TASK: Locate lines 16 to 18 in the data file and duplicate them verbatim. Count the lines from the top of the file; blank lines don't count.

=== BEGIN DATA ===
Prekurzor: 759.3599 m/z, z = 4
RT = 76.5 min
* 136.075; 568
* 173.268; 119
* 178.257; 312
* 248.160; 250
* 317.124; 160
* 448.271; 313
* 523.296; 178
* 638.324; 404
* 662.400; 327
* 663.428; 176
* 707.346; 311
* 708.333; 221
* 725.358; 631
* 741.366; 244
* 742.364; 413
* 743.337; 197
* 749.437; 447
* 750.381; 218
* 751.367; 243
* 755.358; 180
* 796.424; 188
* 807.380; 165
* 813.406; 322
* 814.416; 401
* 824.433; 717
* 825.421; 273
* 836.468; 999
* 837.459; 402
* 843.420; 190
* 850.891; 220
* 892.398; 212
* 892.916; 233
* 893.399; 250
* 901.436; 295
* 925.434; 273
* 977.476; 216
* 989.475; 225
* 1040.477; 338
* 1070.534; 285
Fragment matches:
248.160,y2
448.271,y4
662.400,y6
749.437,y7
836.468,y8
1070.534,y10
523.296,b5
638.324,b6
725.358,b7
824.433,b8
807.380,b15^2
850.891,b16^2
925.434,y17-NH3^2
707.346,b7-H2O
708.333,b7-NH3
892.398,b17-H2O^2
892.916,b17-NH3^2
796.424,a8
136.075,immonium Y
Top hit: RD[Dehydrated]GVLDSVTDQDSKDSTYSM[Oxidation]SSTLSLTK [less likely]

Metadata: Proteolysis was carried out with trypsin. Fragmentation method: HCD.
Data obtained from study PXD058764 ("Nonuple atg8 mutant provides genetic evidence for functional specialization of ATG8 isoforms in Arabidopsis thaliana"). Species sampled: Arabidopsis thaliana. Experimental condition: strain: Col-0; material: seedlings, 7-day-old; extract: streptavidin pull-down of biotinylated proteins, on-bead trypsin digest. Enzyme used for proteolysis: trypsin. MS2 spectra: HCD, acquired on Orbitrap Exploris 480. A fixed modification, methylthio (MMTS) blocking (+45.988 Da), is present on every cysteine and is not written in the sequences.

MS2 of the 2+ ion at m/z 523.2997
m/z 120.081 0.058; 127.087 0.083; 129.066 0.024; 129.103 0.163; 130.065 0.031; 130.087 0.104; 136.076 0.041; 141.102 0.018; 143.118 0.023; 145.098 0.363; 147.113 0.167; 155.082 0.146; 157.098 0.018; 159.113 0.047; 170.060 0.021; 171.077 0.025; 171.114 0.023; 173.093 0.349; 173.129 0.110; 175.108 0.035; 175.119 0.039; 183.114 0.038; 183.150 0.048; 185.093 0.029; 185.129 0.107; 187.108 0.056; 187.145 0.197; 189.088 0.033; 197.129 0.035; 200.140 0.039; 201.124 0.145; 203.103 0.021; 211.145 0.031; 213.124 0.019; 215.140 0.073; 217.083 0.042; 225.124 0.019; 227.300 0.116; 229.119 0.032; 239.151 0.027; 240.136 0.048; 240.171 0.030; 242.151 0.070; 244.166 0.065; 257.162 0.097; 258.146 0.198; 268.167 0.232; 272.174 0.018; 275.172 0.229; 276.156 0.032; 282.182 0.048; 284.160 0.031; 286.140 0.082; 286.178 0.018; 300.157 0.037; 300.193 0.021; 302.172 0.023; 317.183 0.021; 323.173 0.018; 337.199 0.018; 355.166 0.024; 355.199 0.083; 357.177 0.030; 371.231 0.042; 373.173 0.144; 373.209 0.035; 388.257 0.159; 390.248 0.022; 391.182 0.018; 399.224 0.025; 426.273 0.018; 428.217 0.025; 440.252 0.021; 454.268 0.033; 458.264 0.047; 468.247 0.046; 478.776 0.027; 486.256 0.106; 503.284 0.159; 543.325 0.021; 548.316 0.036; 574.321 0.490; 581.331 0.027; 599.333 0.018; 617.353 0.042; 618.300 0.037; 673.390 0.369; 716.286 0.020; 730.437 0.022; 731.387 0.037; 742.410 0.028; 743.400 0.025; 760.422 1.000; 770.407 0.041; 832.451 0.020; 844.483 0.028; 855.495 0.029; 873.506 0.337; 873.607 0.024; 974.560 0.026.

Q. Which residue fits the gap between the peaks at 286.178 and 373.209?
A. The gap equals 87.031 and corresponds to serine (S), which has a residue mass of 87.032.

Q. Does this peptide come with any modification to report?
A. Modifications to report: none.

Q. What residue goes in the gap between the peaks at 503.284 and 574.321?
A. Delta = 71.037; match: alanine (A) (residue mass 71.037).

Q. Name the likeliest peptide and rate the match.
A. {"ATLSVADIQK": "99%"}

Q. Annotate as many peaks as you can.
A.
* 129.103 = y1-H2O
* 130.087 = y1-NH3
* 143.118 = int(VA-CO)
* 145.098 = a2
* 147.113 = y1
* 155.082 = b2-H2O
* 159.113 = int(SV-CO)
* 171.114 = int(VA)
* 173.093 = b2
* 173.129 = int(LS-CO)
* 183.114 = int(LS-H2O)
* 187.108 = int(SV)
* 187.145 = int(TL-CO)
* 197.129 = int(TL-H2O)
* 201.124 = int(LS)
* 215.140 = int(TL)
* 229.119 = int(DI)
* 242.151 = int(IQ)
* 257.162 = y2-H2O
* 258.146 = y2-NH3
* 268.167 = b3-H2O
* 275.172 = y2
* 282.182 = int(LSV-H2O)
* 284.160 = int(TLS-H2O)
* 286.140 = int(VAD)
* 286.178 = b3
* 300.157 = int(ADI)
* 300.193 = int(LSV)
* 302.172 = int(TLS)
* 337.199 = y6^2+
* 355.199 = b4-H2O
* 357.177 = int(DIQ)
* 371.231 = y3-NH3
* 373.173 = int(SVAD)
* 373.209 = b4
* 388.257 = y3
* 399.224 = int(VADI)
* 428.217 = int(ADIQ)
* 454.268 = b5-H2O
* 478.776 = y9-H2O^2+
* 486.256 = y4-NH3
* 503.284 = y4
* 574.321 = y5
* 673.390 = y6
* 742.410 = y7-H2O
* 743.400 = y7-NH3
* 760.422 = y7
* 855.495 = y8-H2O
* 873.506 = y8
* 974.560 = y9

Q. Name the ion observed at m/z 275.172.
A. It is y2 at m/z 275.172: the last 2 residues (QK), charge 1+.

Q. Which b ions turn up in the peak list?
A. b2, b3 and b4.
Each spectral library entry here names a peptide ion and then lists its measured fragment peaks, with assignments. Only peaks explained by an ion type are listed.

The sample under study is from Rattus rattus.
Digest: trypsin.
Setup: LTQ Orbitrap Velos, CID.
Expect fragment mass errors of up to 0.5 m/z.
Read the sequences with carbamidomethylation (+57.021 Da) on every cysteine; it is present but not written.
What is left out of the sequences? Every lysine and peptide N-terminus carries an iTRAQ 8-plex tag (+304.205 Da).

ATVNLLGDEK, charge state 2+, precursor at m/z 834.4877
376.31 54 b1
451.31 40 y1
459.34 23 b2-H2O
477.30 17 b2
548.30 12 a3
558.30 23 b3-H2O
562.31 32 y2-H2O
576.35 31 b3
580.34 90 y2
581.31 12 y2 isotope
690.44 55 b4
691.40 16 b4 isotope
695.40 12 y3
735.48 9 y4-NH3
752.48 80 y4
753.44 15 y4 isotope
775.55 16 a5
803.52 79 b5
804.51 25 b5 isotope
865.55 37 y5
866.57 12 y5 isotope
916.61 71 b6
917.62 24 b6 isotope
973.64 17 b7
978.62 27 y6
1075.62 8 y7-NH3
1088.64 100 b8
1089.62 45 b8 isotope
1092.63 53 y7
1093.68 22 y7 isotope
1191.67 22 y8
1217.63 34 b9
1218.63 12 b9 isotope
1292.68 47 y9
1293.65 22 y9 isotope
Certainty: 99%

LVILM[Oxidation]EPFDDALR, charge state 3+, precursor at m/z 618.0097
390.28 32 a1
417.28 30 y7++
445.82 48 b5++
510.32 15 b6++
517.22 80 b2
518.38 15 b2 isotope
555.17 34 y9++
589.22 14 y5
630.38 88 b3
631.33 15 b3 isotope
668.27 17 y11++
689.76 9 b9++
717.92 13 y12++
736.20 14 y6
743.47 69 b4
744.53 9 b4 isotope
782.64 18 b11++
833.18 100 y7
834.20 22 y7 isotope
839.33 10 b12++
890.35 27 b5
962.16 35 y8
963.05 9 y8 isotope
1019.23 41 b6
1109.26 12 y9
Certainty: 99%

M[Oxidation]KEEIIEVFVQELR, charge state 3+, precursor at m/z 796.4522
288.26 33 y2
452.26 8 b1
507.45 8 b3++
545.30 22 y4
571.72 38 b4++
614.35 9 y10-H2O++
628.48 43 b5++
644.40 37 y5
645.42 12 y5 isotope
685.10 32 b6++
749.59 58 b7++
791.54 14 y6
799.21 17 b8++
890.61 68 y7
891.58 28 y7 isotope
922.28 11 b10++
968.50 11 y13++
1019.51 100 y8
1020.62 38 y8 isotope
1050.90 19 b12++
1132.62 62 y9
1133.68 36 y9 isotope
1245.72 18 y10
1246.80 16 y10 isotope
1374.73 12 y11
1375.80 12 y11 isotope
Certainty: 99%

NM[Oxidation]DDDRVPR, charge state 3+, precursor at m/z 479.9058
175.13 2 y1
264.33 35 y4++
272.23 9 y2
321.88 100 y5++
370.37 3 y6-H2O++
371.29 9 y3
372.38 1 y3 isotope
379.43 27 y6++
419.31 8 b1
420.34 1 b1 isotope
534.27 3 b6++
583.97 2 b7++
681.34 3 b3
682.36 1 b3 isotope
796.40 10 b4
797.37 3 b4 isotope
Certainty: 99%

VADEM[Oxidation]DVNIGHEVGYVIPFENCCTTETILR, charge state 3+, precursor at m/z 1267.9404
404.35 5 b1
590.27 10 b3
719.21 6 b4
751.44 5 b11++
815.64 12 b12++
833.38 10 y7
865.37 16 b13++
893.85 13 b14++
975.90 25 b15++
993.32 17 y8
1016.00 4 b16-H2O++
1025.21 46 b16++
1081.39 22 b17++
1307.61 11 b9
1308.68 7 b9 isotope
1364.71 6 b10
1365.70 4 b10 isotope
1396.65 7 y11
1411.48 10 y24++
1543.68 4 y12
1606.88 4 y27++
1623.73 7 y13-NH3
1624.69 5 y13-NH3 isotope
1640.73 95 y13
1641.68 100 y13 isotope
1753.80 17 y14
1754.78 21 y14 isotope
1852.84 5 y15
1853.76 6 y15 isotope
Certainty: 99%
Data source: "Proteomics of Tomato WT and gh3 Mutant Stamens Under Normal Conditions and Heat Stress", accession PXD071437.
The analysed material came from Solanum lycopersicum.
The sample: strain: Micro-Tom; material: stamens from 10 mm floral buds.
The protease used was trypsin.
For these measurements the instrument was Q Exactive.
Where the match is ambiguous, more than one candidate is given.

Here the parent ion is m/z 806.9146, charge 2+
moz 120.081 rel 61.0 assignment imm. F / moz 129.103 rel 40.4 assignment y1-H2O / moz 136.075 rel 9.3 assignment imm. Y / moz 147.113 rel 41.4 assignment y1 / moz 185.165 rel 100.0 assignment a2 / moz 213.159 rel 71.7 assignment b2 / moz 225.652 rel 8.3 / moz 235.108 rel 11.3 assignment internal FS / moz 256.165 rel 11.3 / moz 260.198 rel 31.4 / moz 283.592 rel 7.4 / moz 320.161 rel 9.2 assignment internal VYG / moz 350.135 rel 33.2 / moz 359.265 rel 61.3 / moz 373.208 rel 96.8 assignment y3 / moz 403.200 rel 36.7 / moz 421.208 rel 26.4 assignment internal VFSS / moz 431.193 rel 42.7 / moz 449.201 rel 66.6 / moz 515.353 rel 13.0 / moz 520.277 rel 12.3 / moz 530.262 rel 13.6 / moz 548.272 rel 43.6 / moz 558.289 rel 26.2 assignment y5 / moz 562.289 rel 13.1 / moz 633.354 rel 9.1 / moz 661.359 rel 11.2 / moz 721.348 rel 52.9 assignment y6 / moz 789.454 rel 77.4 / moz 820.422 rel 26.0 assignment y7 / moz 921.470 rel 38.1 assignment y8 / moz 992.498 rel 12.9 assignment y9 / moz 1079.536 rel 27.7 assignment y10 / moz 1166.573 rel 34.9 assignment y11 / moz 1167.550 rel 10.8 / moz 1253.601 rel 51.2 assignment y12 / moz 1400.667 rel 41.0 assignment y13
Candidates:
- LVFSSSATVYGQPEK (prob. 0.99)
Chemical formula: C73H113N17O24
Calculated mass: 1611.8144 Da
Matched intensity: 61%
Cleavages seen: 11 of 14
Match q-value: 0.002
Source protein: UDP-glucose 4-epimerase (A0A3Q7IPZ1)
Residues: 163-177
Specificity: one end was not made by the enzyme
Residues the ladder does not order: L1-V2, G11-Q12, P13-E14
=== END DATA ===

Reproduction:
* 741.366; 244
* 742.364; 413
* 743.337; 197